Tuesday, 9 June 2015

Distinctions between the Right Hand Path and the Left Hand Path

Scott MacCool has recently informed me of an article by Collin Cleary that features in the fourth volume of the TYR Journal that would be of interest to those who follow the Left-Hand Path in Odinism. The article in question is called "What is Odinism?". Below is a piece I found which discusses it. I am not sure if this article is online yet, as unfortunately I do not have, nor can afford, the fourth TYR volume, yet.

It has also no been translated into Russian,

By Boreas

This thread idea came to me after reading Collin Cleary's article "What is Odinism?" from the latest, fourth TYR journal. In the essay he placed Odinism (as he sees it) into
the Left Hand Path category, whereas I have always thought of Odin as an epitome of a (masculine, solar) Right Hand Path orientation, which the Odin's sacrificing of his left eye (that corresponds to the lunar / lower nature) makes clear. The distinctions between the two paths seem to be somewhat blurred sometimes, and most of the western left hand path systems seem to be somewhat different from their eastern equivalents. (Note: here I am referring to the spiritual LHP systems that recognise a transcendent divinity, not to the materialistic counterfeits or false paths.) It seems to me that actually many of those who consider themselves to be on the other path (whether RHP or LHP) are actually on the other one.

What are the general distinctions that separate the two paths from each other?

The first distinction that comes to my mind is that the RHP is masculine and solar, and the LHP feminine and lunar; a reference could be made to Cornelius Agrippa's Three Books of Occult Philosophy, where the archetypical man's right hand belongs under Jupiter, whereas the left hand belongs under Venus - but this also doesn't seem to be the case always.

The other distinction that could be made (after a kabbalistic interpretation) is that the RHP is the path of Mercy, whereas the LHP is the path of Justice.

The third distinction would be that the RHP is "strictly traditional" approach to spiritual development ("the straight path"), with clear norms and rules to follow, whereas the LHP is a more "open-minded" approach where the individual component and experimentation has a bigger role to play.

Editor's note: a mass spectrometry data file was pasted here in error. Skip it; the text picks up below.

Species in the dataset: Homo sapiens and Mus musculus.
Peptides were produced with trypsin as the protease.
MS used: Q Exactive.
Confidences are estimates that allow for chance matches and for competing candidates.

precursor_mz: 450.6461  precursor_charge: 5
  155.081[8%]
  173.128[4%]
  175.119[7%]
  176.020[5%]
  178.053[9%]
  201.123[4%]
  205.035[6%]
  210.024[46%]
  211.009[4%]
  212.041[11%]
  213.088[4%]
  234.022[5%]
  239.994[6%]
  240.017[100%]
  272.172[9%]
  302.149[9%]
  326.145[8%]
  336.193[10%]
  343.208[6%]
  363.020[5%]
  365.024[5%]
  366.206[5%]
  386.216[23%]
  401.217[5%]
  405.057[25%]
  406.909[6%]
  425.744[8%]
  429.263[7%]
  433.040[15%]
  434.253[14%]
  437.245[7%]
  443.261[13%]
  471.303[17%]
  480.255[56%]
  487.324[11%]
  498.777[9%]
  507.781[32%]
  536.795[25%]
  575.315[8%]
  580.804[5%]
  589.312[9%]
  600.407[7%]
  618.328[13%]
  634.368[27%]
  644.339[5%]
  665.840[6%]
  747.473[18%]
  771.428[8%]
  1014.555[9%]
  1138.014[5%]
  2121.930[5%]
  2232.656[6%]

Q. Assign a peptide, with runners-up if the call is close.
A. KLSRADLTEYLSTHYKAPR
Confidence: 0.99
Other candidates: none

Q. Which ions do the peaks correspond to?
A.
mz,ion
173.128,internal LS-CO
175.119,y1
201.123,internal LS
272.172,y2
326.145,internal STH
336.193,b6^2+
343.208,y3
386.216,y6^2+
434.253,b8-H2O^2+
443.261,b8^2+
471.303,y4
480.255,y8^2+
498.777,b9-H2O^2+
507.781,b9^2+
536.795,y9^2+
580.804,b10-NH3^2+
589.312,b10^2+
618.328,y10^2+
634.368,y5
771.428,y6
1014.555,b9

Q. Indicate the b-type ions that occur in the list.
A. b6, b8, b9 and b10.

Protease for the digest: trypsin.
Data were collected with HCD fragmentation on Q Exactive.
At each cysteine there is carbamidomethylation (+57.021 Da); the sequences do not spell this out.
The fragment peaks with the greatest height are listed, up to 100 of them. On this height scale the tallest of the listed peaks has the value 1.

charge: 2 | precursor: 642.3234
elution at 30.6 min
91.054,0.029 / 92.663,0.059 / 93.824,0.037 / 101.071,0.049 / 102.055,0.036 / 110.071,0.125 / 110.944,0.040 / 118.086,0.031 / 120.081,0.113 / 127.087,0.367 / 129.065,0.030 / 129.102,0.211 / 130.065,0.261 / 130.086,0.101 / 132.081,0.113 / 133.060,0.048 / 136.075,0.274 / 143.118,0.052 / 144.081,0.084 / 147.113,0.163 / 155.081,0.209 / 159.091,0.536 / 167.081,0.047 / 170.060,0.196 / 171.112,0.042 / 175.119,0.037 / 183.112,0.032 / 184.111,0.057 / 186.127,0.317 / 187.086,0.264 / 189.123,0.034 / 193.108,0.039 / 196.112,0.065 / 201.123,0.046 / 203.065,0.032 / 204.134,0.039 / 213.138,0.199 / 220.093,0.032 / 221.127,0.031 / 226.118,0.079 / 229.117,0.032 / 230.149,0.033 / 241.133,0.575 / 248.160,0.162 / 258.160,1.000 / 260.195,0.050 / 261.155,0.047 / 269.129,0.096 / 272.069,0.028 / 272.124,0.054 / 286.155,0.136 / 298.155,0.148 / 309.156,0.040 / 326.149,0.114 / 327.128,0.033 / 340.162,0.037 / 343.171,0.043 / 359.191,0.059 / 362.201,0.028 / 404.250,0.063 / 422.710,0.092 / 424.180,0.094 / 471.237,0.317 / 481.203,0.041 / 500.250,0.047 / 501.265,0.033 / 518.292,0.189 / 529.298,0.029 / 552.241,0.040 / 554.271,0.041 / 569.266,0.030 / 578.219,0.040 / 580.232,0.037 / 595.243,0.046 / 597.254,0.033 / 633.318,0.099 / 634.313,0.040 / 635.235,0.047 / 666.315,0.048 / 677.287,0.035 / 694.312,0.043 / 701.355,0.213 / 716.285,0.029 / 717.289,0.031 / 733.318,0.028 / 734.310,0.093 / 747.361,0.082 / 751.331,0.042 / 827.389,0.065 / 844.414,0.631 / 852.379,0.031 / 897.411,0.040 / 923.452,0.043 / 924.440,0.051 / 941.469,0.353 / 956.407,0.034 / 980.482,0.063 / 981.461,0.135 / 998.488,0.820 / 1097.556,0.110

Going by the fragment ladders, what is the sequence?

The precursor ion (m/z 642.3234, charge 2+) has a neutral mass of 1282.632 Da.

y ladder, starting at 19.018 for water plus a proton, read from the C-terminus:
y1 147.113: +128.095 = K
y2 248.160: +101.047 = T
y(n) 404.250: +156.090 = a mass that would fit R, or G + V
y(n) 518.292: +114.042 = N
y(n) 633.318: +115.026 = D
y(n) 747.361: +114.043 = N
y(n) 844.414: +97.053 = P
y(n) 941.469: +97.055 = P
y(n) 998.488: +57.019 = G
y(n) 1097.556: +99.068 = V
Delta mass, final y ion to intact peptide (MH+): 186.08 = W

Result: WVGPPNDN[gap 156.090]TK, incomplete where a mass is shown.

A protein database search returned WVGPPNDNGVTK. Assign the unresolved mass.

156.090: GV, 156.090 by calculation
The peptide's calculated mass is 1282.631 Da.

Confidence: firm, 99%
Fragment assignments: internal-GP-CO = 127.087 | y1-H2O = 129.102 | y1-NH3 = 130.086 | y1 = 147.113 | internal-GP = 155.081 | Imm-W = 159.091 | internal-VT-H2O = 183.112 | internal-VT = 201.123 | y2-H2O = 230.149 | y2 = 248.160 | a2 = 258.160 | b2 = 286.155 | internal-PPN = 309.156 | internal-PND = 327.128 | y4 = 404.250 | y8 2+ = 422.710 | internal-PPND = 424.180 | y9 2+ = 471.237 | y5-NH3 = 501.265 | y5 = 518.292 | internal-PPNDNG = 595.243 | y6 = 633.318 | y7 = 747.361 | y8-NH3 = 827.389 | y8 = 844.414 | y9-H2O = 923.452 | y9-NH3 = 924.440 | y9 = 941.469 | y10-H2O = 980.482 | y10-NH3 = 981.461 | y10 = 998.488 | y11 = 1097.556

In the Scripture one can find the reference to the Sheeps and Goats, that are placed either on the right side (sheeps) or on the left side (goats) of Christ. In general this would seem to be a reference to two different human types, either to those who are more "mass-minded" and un-individualistic in their basic nature (sheeps), or to those who are more individualistic hermits (goats).

A saying from the hindu tantras comes to mind also, where it is said that "when the right hand dominates, one experiences bondage, but when the left hand dominates, one experiences liberation". This is a reference to the left hand approach where the initiate does not recognise any divinity above one's transcendent Self, whereas in the right hand path one always sees one's self as subordinate to a transcendent source. This would turn the solar and lunar distinctions upwards down, since it is in the nature of the Sun to shine itself, whereas the Moon always only reflects the sun's light. In some ways this would make the LHP the path of High Magic (a solar, active approach), whereas the RHP would be a path of mysticism and devotion (a lunar, passive approach).

Julius Evola also made it explicit that for succeeding in the left hand path, a Shiva nature is required from the initiate, but what other distinctions can one make that separate the two different approaches from each other? Are there clear boundaries between the two paths or are they necessarily somewhat intermingled? Can the two paths be trodden at the same time, can they be united in some way, or is it necessary to devote one's self to one or the other?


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